Bone marrow transplant recipients are immunocompromised and at elevated risk for infection. When a bone marrow transplant patient develops a respiratory tract infection, invasive aspergillosis should be suspected.
Infections in patients who receive a bone marrow or stem cell transplant include streptococci, S. aureus, C. difficile, coagulase-negative staphylococcus, gram negative rods, Candida, Aspergillus, Fusarium species, P girovecci, T gondii, and numerous viruses. Aspergillosis is an invasive infection of the lung that presents with pleuritic pain and hemoptysis. An infiltrate is typically seen on chest radiographs and CT scans. Amphotericin B is the gold standard of treatment.
Armstrong reviews recent recommendations for vaccinations in immunocompromised patients. Vaccines should be given prior to planned immunosuppression (such as the conditioning required prior to a bone marrow transplant). Live vaccines should be given 4 weeks before the start of the planned immunosuppression, and inactivated vaccines should be given 2 weeks prior.
Perfect et al. discuss the epidemiology and prevention of invasive fungal infections in cancer patients. Antifungal prophylaxis and treatment have reduced but not eliminated candidiasis. Additionally, several studies have shown a reduced incidence of aspergillosis in bone marrow transplant patients who were receiving prophylaxis. While these results are encouraging, it is important to consider the risk of emerging fungal resistance against these and other agents.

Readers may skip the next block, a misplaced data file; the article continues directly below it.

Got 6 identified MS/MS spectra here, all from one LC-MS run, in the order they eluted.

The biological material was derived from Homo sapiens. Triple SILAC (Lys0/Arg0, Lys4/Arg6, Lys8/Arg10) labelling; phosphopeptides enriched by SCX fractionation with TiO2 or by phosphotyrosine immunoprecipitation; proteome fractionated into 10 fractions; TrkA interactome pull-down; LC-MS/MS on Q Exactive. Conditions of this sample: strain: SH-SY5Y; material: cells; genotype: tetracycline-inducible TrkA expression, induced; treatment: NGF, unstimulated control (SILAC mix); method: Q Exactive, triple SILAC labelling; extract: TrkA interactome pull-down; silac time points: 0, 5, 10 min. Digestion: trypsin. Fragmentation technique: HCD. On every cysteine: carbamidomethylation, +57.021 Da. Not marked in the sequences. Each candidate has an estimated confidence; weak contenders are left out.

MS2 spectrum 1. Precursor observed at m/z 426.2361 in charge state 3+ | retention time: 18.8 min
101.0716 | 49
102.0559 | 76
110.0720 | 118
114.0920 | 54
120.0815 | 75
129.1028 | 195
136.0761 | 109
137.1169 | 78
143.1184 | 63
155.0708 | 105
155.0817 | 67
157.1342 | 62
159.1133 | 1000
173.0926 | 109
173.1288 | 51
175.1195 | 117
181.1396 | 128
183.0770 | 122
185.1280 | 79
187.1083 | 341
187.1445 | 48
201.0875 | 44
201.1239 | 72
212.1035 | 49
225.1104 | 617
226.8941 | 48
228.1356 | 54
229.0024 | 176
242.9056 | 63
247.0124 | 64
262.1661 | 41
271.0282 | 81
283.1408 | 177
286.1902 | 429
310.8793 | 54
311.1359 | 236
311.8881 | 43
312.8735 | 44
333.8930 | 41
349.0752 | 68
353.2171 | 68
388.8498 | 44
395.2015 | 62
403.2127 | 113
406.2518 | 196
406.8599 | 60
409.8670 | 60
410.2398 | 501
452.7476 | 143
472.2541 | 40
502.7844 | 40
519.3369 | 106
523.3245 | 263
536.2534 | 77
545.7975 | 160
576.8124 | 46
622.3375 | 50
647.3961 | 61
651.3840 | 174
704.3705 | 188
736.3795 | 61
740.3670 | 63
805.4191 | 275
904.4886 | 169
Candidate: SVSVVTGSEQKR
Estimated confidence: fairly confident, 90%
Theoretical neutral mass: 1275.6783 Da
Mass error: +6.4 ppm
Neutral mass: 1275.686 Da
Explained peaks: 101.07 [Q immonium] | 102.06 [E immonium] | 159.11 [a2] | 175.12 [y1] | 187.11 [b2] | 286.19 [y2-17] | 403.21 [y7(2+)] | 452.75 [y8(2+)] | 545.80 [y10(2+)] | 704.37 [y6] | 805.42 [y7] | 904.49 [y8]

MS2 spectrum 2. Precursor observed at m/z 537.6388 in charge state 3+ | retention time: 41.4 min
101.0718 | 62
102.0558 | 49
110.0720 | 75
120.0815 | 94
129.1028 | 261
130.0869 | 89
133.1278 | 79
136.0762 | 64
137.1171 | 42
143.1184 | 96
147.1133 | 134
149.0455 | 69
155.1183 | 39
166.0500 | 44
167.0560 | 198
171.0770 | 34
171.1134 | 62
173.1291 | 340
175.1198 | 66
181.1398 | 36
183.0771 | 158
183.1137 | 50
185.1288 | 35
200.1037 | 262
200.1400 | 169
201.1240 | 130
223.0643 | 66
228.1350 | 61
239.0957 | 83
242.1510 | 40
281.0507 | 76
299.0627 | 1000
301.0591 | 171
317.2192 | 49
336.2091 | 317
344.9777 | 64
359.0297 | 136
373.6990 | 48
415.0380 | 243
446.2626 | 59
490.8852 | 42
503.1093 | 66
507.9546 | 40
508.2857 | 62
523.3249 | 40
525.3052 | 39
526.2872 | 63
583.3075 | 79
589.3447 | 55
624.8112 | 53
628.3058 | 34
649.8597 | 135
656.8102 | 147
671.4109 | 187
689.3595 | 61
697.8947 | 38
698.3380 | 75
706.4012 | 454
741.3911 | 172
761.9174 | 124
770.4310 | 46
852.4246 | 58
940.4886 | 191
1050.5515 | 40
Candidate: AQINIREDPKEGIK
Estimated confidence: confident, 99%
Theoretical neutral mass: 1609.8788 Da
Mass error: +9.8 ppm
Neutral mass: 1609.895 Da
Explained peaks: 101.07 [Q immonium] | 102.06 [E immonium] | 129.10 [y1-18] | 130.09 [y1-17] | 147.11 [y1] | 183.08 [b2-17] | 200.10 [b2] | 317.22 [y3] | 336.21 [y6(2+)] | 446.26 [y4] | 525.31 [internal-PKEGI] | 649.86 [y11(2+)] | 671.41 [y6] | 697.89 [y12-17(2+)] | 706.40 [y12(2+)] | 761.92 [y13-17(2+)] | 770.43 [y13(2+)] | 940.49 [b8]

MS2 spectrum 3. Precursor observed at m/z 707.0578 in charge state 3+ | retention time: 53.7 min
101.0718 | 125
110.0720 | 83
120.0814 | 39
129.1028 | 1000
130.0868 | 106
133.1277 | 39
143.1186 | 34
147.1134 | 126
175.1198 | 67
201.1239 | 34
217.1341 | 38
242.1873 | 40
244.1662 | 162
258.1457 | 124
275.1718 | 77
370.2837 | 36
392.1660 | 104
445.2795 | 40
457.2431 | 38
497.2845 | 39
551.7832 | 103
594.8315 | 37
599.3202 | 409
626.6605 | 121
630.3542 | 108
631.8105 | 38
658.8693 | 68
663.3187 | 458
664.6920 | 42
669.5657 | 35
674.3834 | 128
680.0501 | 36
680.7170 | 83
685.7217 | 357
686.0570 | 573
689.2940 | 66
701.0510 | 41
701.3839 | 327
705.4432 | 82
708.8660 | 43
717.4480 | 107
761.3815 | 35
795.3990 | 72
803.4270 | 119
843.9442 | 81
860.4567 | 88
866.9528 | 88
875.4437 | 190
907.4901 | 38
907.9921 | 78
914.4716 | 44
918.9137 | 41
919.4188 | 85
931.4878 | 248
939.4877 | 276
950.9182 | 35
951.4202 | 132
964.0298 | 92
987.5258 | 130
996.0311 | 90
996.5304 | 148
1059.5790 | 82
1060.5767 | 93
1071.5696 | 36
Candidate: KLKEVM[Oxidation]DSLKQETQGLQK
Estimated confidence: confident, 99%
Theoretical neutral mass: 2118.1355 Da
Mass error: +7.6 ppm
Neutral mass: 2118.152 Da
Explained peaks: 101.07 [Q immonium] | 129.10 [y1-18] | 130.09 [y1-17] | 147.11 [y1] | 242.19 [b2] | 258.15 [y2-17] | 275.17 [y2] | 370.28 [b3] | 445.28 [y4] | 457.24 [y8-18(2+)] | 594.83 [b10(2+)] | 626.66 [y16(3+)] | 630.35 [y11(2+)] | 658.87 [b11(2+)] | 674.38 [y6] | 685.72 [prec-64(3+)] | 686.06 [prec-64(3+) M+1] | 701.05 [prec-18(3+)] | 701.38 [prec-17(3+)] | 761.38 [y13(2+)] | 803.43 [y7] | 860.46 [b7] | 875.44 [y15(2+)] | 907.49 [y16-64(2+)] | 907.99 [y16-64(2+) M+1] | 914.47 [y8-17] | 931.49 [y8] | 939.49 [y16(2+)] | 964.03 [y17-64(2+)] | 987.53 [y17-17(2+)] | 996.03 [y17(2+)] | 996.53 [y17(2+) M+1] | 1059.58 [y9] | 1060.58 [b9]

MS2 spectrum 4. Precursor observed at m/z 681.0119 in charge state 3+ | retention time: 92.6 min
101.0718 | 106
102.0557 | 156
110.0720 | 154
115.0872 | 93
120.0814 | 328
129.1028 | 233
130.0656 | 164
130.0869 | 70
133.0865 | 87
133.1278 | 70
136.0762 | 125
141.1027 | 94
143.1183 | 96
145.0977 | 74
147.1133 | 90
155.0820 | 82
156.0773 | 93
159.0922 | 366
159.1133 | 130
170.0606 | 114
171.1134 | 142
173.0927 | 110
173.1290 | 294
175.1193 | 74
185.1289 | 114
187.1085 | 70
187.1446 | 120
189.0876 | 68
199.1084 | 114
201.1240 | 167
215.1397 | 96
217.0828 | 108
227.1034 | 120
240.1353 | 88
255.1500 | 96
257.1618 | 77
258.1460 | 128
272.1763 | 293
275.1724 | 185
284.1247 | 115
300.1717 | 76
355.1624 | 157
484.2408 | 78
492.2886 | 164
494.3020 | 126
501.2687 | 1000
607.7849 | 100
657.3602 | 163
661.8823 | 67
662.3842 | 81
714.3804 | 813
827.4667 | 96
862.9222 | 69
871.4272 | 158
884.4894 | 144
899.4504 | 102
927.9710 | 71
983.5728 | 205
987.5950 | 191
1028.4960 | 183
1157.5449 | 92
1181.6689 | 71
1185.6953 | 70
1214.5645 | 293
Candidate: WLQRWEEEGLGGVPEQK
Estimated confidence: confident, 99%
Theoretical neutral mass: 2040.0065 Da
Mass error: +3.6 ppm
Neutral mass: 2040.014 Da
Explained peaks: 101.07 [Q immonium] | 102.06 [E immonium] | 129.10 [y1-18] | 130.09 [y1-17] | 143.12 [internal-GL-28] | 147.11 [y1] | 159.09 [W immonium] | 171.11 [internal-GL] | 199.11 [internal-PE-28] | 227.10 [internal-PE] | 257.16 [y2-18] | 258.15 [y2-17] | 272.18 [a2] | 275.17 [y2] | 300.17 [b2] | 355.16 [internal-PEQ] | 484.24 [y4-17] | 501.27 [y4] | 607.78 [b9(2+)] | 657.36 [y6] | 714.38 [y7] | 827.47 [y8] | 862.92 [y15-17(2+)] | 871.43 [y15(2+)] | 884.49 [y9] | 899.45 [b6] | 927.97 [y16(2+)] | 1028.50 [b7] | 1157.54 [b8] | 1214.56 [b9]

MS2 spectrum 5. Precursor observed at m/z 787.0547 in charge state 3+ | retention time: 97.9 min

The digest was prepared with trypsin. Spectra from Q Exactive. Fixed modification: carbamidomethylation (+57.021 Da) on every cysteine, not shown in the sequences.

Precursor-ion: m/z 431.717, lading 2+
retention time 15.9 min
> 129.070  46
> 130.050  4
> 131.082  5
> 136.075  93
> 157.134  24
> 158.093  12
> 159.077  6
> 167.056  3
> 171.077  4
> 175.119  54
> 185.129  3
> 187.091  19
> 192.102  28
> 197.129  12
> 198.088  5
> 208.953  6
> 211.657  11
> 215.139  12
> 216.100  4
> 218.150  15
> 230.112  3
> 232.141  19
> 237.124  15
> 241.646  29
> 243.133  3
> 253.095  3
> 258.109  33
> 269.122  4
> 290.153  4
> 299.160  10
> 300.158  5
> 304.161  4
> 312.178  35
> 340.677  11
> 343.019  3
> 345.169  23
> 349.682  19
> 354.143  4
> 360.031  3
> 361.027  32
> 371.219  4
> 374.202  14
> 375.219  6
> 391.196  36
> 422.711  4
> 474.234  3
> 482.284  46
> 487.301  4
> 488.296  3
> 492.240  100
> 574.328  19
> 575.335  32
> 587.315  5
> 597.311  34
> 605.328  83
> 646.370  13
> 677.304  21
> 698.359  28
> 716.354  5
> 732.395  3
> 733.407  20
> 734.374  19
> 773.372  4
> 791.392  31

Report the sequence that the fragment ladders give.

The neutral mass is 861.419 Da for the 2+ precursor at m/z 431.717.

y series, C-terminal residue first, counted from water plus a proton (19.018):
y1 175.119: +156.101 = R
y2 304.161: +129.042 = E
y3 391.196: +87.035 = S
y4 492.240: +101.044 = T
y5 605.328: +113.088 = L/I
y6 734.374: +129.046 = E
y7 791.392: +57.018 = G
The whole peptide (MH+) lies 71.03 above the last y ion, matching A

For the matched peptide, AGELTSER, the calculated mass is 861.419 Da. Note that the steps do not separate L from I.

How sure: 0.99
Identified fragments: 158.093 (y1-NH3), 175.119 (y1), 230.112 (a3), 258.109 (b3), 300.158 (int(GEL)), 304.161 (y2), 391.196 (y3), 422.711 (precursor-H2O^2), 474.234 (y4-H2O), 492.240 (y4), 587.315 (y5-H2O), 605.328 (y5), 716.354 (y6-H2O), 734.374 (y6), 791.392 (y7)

Figure A is a chest radiograph of a patient with invasive aspergillosis; note the opacities within the bilateral lung fields. Figure B is a CT chest of a patient with angioinvasive pulmonary aspergillosis; note the presence of the 'halo' sign with hemorrhage around the pulmonary nodule due to invasion of the infection into neighboring lung vasculature. Illustration A is a timeline summarizing the common infections seen in bone marrow transplant patients. Illustration B is an overview of the pathogenesis of invasive aspergillosis.
Answer 1: Although an immunocompromised patient is at increased risk of C. difficile infection, it presents with fever, abdominal pain, and diarrhea; the infection is commonly associated with the initiation of antibiotics and may cause colitis or, in severe cases, toxic megacolon.
Answer 3: Shigellosis presents as an enterocolitis with bloody diarrhea, fever, and abdominal pain.
Answer 4: Although an immunocompromised patient is at increased risk of Nocardia infection, it presents most often as a pulmonary cavitary disease with central necrosis and is less common than an aspergillosis.
Answer 5: Lyme disease, caused by Borrelia burgdorferi, presents with a prodrome that includes fever, malaise, and erythema migrans.
Armstrong C. IDSA Releases Recommendations on Vaccinations in Immunocompromised Patients. Am Fam Physician. 2014 Nov 1;90(9):664-6.
PMID:25368931 (Link to Abstract)
Perfect JR, Hachem R, Wingard JR. Update on epidemiology of and preventive strategies for invasive fungal infections in cancer patients. Clin Infect Dis. 2014 Nov 15;59 Suppl 5:S352-5.
PMID:25352630 (Link to Abstract)